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Guide to CPW: Why It’s Special by Yuliya K. '18

all the things that make CPW amazing

CPW 2014 was the reason I chose MIT. At the time, the Institute wasn’t even my top choice, but after the amazing weekend, I caught myself spontaneously planning my life here on walks around the neighborhood and during long showers. “Oh, I gotta remember to audition for a capella!” “I could totally blog about this.” “I wonder if I could get that grant if I applied?” “Bio doesn’t seem that scary anymore, I think…” “Maybe I’ll dye my hair green next time I visit East Campus. It’d be so cool to live there, too.” I was surprised how naturally I transitioned into MIT life, in my head. Prior to the visit, I was terrified of taking Biology at MIT. After CPW, it just felt possible, mostly because I met so many people I knew I could work with.

MIT is a unique place, and it can’t be home for everyone. That’s why CPW (and the Admissions blogs, if you can’t visit in person) are so important—they’re designed to give you a glimpse of what life here is really like, and we’re open about both the good and the bad. That’s why our unofficial slogan is IHTFP, which means either “I have truly found paradise” or “I hate this fucking place,” and, honestly, for most students, IHTFP has meant both during different times in the year. Before you comMIT, you need to to determine if the IHTFP life is a good fit for you. I knew that I wanted to be part of the MIT community after CPW, because I knew that they’d carry me through both IHTFP and IHTFP times. I was right. I hope you feel that way too when you visit.

While there is no right or wrong way to do CPW, I’ve compiled two posts with advice and reflections. This post is about what makes CPW @ MIT special. Here is the link to a mini-guide to CPW with advice on packing, planning, and the weather. You should also check out this post by Selam G. ‘18 on how to CPW.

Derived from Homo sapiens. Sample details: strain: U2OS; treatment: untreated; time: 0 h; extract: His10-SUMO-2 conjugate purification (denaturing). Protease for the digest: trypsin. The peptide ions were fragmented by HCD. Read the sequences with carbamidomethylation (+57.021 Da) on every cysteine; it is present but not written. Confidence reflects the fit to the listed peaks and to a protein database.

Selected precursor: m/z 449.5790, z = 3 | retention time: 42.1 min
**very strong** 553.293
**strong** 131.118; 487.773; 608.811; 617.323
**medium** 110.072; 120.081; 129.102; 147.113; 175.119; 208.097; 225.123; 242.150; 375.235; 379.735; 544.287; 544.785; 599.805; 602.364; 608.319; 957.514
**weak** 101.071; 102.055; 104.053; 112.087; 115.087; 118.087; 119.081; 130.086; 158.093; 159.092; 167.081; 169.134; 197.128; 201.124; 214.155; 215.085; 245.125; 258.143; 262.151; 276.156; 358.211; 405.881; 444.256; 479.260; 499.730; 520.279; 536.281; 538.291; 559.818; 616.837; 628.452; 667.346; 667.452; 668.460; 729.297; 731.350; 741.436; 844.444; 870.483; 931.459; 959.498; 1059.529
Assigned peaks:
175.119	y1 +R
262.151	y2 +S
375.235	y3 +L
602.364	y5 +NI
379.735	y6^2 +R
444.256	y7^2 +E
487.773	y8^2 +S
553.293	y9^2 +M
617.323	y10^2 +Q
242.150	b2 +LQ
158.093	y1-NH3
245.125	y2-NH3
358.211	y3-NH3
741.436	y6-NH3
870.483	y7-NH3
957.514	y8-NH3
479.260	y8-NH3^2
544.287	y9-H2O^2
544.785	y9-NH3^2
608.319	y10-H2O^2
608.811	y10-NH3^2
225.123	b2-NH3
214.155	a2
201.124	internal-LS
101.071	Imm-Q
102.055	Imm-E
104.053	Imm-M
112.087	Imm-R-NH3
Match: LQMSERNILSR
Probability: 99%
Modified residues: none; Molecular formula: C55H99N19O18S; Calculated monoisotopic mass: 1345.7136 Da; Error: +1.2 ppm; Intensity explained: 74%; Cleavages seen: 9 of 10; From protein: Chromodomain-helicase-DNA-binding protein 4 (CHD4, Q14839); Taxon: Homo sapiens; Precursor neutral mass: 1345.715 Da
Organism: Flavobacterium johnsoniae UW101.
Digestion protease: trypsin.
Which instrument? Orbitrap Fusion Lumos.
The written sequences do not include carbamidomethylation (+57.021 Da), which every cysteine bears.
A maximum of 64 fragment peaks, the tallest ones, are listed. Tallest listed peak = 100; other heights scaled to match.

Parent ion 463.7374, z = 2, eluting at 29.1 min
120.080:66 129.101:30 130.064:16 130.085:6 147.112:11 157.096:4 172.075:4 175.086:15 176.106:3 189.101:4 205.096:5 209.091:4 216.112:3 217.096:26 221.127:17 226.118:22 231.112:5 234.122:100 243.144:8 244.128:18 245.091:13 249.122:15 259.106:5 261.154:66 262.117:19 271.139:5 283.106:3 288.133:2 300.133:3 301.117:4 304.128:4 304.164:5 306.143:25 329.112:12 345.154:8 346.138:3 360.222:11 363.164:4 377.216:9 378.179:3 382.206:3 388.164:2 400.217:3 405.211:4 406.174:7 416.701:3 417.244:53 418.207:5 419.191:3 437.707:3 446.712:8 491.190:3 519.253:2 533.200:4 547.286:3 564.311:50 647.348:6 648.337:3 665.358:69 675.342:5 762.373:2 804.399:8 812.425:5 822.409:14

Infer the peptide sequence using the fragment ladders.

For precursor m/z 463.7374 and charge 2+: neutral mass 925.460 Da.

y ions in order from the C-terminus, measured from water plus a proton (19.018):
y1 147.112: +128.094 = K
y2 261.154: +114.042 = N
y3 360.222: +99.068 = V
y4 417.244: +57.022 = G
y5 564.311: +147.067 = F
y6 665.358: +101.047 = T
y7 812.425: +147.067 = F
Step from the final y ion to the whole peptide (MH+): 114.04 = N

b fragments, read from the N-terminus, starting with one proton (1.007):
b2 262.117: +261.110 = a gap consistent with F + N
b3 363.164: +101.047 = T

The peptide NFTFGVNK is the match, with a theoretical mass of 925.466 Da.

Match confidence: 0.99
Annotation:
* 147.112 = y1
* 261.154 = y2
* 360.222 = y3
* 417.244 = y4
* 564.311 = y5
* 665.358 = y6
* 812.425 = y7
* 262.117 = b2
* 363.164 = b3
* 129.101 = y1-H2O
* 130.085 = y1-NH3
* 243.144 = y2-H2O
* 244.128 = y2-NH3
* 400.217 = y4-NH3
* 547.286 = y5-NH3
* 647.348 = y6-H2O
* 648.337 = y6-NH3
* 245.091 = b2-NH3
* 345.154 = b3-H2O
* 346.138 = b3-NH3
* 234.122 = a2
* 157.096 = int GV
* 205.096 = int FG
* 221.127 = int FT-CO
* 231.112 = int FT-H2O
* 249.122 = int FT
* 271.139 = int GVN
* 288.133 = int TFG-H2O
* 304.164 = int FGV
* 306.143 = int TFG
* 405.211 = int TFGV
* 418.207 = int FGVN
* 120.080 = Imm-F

What makes CPW special (a partial list):

  • It’s nerd paradise! There’s plenty to geek out about. You might attend a Lord of the Rings movie marathon, or late-night Firehose lectures taught by students, as well as probably geek out informally with your classmates. One of my most memorable CPW moments was going at 2am(!) to the Firehose lecture series, hosted by MIT ESP (Educational Studies Program), to hear about number theory, then getting a lecture on Polynesian geography when our student-lecturer got bored of talking about numbers. I still remember clearly laying on a giant soft foof with my new friends, listening about an upperclassmen geek about something so totally unexpected, and falling in love with MIT. (note: you can attend FIREHOSE! this year as well, here)
  • The energy is amazing. CPW is a special time of the year for everyone on campus. The excitement the prerfrosh bring to campus mid-semester is contagious. We all get to see MIT through your eyes as the wonderful, bizzarre, and special place it is. And for four days in the spring, we feel almost as excited as the prefrosh, and remember all the cool things that attracted us here in the first place, way before all the psets and the projects. Thank you, Class of 2022!
  • 700+ events! Not much to add here, other than, where else but at MIT could you find enough dedicated students, faculty, and staff, to organize 700+ events?!! All so you can customize CPW (and later MIT) for the best possible experience.